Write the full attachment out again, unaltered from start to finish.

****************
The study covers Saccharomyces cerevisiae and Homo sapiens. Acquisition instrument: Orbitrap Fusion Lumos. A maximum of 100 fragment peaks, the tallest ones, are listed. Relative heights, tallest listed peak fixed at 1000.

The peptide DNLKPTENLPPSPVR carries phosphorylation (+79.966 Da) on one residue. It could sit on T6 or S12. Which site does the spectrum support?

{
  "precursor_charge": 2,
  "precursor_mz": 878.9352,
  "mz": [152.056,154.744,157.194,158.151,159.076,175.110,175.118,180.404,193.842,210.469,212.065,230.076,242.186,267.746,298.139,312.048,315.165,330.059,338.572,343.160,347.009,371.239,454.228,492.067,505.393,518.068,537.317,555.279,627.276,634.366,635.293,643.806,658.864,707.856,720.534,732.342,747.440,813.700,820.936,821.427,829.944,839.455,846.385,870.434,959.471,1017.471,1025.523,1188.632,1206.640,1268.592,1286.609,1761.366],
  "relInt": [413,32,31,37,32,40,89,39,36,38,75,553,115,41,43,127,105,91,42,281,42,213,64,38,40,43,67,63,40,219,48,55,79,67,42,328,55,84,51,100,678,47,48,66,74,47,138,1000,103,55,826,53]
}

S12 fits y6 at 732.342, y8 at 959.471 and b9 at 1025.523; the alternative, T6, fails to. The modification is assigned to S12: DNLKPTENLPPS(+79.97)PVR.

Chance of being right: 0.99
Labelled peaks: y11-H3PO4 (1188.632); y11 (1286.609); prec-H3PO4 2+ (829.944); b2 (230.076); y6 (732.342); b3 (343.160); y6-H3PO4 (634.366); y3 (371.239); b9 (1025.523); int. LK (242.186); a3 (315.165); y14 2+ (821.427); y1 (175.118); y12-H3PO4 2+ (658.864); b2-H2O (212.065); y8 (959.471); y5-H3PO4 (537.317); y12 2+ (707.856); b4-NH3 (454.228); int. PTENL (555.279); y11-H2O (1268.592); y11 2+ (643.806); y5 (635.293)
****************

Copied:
The study covers Saccharomyces cerevisiae and Homo sapiens. Acquisition instrument: Orbitrap Fusion Lumos. A maximum of 100 fragment peaks, the tallest ones, are listed. Relative heights, tallest listed peak fixed at 1000.

The peptide DNLKPTENLPPSPVR carries phosphorylation (+79.966 Da) on one residue. It could sit on T6 or S12. Which site does the spectrum support?

{
  "precursor_charge": 2,
  "precursor_mz": 878.9352,
  "mz": [152.056,154.744,157.194,158.151,159.076,175.110,175.118,180.404,193.842,210.469,212.065,230.076,242.186,267.746,298.139,312.048,315.165,330.059,338.572,343.160,347.009,371.239,454.228,492.067,505.393,518.068,537.317,555.279,627.276,634.366,635.293,643.806,658.864,707.856,720.534,732.342,747.440,813.700,820.936,821.427,829.944,839.455,846.385,870.434,959.471,1017.471,1025.523,1188.632,1206.640,1268.592,1286.609,1761.366],
  "relInt": [413,32,31,37,32,40,89,39,36,38,75,553,115,41,43,127,105,91,42,281,42,213,64,38,40,43,67,63,40,219,48,55,79,67,42,328,55,84,51,100,678,47,48,66,74,47,138,1000,103,55,826,53]
}

S12 fits y6 at 732.342, y8 at 959.471 and b9 at 1025.523; the alternative, T6, fails to. The modification is assigned to S12: DNLKPTENLPPS(+79.97)PVR.

Chance of being right: 0.99
Labelled peaks: y11-H3PO4 (1188.632); y11 (1286.609); prec-H3PO4 2+ (829.944); b2 (230.076); y6 (732.342); b3 (343.160); y6-H3PO4 (634.366); y3 (371.239); b9 (1025.523); int. LK (242.186); a3 (315.165); y14 2+ (821.427); y1 (175.118); y12-H3PO4 2+ (658.864); b2-H2O (212.065); y8 (959.471); y5-H3PO4 (537.317); y12 2+ (707.856); b4-NH3 (454.228); int. PTENL (555.279); y11-H2O (1268.592); y11 2+ (643.806); y5 (635.293)